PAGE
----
I thank my hon. Friend for her reply. Is she aware that the pressure group ASH—Action on Smoking and Health—recently described the White Paper as the first serious and sustained assault on the enormous burden of illness and death caused by smoking since scientists first brought its dangers to our attention 40 years ago? Is she also aware that, each and every day, about 450 children take up smoking, and that half of all smokers will die from the habit? In the light of the White Paper, what further action will the Government take in their war against smoking?
I thank my hon. Friend very much indeed for that question. I am glad that ASH, and almost every other organisation except the Tobacco Manufacturers Association, welcomed the White Paper's sensible approach and the fact that we have set very clear targets and recognised that achievement will come through the combined efforts of Government and other organisations that can deliver solutions to the many problems that arise.
At the centre of our concern about smoking is the objective of cutting the number of children who take it up in the first place. My hon. Friend is absolutely right about the staggering figure of an estimated 450 children a day taking up smoking. The action that we intend to take was clearly set out in the White Paper: tough enforcement, including a ban on advertising, and an unprecedented campaign to start shifting children's attitudes so that they no longer see smoking as a passport to adulthood. We, and all the organisations that we have worked with, recognise that it will take time, which is why we have set targets for 2005 and 2010.
Smoking causes one in seven deaths from heart disease, and my constituency has the highest incidence of heart disease in the country. In my local authority of Salford, the British Heart Foundation runs the Heartstart scheme, which trains young people to give emergency life support to those suffering from heart attacks and teaches them about the causes of heart attacks, including smoking. Does my hon. Friend agree that such schemes help local communities and educate young people about the dire consequences of smoking, and will she commend the scheme to other areas?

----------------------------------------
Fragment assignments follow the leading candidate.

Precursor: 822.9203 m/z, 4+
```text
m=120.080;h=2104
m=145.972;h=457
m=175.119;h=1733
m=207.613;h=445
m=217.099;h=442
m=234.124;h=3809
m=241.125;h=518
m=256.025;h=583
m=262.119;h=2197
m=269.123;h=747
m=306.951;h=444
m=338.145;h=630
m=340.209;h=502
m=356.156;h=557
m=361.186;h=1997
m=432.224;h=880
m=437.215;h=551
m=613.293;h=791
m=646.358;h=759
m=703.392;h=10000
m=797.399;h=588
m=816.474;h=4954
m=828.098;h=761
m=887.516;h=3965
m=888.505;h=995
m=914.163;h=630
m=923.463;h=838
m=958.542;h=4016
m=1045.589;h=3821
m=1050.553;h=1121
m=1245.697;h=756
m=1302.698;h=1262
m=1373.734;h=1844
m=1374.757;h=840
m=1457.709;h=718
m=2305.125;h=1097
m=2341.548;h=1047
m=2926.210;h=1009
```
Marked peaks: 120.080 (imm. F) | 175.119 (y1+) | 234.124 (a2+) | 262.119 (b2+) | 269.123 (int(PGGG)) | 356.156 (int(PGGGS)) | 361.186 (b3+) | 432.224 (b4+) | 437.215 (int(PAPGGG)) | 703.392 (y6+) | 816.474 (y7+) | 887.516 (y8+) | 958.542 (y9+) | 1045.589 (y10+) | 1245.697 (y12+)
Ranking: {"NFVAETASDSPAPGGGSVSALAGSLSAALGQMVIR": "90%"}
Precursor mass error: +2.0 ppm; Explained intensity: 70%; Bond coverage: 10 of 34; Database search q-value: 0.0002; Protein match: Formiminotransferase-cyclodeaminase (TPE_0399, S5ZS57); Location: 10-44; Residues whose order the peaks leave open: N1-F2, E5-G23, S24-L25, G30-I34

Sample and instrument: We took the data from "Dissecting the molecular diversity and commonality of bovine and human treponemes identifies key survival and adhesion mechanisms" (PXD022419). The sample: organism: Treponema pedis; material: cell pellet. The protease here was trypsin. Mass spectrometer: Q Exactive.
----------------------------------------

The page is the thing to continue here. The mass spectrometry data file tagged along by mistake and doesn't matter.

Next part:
I am happy to commend the Heartstart scheme that my hon. Friend mentions. We want to ensure that we do everything we can to spread the benefits of best practice more widely. Next year, we will publish the public health White Paper, which will set clear targets for tackling heart disease, especially in areas where the rate is high, such as my hon. Friend's constituency. I reiterate the point I made earlier: that the White Paper "Smoking Kills" is a critical part of our battle against cancer and our battle to reduce unnecessary deaths from heart disease.
I declare an interest as a smoker. Although I welcome the Government's proposals, I am sceptical about their likely success. If the Government are serious about curbing smoking, why do not they adopt a fiscal approach and massively increase the price of cigarettes, so that people cannot afford to buy them? The Government could also levy a windfall tax on the tobacco companies, so that they are no longer so profitable.
My hon. Friend will see from the White Paper that fiscal measures are part of the battle against smoking, because keeping the price up means that children are less likely to be able to afford them and to take up smoking in the first place.
I emphasise the extent to which all the measures in the White Paper are based on the best available evidence that they work. Seven out of 10 smokers want to give up, and access to smoking cessation services is critical in enabling smokers to do so.
All the evidence from other countries is that one cannot stop children taking up smoking unless tobacco advertising is banned. Our approach to developing the package of proposals announced last week was guided by and rooted in the evidence.